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Mythmakers: Gospel, Culture and the Media by William F. Fore


William F. Fore received a B.D. from Yale Divinity School and Ph.D. from Columbia University. A minister in the United Methodist Church , he was Director of Visual Education for the United Methodist Board of Missions, then Executive Director of the Communication Commission of the National Council of Churches in New York City. From 1989 to 1995 he was Visiting Lecturer in Communication and Cultural Studies at Yale Divinity School.. His publications include Image and Impact (Friendship Press 1970), Television and Religion: the Shaping of Faith, Values and Culture (Augsburg 1987, currently reprinted by SBS Press, 409 Prospect St., New Haven, CT 06511), and Mythmakers: Gospel Culture and the Media (Friendship Press 1990).

Published in 1990 by Friendship Press, 475 Riverside Drive, New York, NY 10115. Used by permission of the author. This material was prepared for Religion Online by Ted Brock.


Introduction


We long for meaning. In a world where issues are ever more complicated, where ideas are ever more complex, and where politicians and teachers and preachers are less and less sure of themselves, we ask: what does it all mean? The popular song laments, "I don't get no satisfaction." Comedian Rodney Dangerfield complains, "I don't get no respect." Jobs have become more a way of making money and less a way of doing something of value. We have more leisure time but less satisfying ways of filling it. We are bombarded with reports of carcinogens and pesticides in our food, of asbestos fibers falling from our ceilings, of pollutants seeping into our tap water. We feel we have very little control over the world around us.

So where can we turn for meaning in our lives? Some of us turn inward, shutting out the noise and confusion. Others turn to each new "how to" book, uncertain that we know how to. Some turn to churches, clubs and associations, seeking group support. A substantial number of us turn to the mass media.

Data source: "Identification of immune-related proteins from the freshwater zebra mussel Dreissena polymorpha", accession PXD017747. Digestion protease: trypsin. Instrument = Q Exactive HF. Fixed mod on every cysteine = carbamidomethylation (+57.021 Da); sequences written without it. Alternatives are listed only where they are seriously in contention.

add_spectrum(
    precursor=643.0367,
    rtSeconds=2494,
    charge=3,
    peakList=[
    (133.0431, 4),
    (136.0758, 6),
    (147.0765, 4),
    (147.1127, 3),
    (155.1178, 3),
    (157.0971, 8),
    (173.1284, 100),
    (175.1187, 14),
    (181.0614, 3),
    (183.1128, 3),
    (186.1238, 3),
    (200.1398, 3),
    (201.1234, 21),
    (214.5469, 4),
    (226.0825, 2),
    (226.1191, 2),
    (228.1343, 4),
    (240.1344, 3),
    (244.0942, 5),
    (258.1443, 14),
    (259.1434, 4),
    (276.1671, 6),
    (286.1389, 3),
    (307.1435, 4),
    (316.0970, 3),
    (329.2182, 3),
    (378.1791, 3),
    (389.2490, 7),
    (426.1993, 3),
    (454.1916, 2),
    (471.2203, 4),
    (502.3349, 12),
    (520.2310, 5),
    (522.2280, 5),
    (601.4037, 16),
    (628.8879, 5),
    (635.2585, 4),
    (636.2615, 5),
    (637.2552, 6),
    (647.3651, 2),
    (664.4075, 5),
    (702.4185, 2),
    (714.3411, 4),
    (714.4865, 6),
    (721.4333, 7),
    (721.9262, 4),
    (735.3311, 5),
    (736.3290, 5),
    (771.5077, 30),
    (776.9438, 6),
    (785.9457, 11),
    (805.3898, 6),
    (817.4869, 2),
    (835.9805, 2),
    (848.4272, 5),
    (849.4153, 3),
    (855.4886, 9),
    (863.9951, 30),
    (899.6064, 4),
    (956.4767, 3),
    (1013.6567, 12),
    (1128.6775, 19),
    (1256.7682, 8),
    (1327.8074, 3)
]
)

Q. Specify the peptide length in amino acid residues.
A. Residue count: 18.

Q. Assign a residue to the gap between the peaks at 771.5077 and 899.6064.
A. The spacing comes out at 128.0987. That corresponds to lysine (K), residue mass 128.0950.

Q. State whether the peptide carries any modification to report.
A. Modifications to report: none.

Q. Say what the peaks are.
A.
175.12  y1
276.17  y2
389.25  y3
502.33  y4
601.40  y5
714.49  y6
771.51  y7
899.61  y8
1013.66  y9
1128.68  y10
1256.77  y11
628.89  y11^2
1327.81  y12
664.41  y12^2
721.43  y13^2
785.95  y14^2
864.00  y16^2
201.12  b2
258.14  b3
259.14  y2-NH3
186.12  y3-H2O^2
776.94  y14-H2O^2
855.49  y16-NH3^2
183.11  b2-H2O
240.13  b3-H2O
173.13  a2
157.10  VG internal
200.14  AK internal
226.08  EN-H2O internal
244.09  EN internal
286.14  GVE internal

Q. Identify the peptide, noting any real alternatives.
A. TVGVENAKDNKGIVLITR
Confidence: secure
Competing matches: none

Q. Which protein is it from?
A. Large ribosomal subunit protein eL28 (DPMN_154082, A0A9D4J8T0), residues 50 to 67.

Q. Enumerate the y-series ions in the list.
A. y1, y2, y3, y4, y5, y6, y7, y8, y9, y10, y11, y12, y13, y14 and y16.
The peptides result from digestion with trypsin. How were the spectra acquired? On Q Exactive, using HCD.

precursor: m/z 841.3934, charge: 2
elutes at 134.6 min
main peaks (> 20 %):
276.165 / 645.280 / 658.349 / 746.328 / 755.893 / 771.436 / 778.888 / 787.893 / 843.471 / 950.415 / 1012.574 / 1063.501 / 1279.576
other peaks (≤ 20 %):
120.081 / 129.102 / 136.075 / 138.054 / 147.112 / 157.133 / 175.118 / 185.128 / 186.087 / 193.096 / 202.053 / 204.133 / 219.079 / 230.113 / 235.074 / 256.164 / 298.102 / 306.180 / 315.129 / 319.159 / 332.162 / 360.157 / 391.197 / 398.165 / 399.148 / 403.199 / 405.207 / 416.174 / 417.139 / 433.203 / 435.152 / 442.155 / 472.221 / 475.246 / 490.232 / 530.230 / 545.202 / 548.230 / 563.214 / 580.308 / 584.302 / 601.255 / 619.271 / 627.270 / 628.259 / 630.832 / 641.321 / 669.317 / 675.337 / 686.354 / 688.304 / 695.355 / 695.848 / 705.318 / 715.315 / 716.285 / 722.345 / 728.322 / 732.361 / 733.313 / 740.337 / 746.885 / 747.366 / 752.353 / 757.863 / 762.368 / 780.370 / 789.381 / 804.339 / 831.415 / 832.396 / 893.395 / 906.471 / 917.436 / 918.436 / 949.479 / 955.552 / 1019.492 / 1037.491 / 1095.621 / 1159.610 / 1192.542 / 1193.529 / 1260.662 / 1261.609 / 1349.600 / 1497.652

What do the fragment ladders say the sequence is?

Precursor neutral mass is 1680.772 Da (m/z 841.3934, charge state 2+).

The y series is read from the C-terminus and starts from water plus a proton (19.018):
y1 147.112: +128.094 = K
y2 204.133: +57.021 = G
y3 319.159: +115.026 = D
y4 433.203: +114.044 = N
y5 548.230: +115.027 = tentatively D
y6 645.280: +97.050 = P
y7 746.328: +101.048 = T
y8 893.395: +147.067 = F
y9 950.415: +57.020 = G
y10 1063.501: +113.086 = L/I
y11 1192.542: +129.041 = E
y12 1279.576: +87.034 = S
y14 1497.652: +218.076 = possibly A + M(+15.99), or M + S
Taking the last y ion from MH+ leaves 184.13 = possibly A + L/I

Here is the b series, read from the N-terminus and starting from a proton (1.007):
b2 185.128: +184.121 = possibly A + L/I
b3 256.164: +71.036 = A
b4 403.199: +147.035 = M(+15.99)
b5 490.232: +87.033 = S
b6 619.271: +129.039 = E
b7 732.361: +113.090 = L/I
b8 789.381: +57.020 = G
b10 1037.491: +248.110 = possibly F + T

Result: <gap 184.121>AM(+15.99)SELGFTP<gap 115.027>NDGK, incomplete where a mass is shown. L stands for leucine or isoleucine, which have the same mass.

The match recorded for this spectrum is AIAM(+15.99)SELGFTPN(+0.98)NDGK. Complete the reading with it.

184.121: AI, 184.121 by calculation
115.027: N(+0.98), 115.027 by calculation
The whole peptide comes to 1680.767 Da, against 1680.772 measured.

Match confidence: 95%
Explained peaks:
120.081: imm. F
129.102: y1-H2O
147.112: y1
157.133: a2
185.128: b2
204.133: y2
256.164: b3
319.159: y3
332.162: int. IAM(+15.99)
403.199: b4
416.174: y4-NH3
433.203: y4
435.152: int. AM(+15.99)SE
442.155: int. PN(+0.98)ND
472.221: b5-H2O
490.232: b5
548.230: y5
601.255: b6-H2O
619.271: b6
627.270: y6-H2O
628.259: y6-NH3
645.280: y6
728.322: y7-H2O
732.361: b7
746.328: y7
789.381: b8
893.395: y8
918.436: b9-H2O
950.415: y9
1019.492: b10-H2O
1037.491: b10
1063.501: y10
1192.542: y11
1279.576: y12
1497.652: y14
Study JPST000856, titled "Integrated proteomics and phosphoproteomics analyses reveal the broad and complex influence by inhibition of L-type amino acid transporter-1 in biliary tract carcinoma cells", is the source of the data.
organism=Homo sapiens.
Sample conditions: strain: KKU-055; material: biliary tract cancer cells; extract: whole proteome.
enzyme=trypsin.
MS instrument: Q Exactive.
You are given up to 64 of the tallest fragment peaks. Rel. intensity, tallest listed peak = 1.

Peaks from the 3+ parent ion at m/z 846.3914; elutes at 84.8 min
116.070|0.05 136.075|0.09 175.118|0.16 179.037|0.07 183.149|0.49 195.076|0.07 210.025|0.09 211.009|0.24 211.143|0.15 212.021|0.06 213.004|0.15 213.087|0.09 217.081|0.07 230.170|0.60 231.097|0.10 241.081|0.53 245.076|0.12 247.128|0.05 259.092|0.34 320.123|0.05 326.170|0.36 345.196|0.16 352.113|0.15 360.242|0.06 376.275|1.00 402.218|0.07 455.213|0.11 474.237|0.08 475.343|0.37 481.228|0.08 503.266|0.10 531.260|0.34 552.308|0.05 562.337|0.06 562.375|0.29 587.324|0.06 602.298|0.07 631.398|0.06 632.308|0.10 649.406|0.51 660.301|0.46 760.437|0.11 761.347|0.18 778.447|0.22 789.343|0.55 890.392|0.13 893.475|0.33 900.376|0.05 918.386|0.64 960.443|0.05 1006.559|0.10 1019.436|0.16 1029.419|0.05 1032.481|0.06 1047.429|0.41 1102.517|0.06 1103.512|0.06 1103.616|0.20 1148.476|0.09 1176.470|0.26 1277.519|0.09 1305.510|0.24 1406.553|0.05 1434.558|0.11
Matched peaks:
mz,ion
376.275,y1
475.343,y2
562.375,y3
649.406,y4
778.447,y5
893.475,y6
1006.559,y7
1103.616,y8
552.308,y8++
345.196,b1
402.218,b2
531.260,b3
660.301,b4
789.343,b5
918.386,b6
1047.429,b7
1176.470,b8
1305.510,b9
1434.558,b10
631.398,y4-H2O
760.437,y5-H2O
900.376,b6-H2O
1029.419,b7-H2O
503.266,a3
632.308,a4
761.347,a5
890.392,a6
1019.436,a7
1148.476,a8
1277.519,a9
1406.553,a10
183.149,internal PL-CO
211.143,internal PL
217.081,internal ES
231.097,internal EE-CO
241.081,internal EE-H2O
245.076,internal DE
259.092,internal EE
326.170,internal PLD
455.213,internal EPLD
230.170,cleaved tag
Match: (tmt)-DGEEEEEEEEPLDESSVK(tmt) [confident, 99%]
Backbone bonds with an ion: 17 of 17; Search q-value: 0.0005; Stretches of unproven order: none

The search for meaning is at the core of human life. It is not enough just to work and play and raise a family. We have a deep-seated need to be certain that our efforts are worth it -- that our lives have meaning. One of Paul Tillich's great contributions was to insist that what we mean by God is actually that which is of ultimate meaning. The search for meaning is the search for God.

This book is about that search, but from a special bias. It is the bias of the gospel -- the good news that God liberates and frees people to be the children of God, that is, to be whole and filled with joy and satisfaction in their work, play and family. It is a bias that affirms that for those to whom the Christian faith has meaning, the gospel brings peace and joy, and also the obligation to share it with others. For Christians, ultimate meaning -- God -- is understood in the person of Jesus Christ, in his life, death and resurrection, and in the Holy Spirit which allows us to see God present with us today.

But what do those words mean in today's secular society? Who was Jesus Christ, in his life and death, and what do we mean by his resurrection? What do we mean by the Holy Spirit in this scientific age? How can see "see God" in a world filled with so many other claims? How can families "see God" when in the average American home the television set is on more than seven hours a day -- every day? How can a high school senior "see God" when he reports: "I don't live in my house; I live in my room with my TV."? 1 How can young people "see God" when a teacher reports: "many of the students thought that Shakespeare was born before Jesus; not one member of the same class knew who Cain and Abel were." 2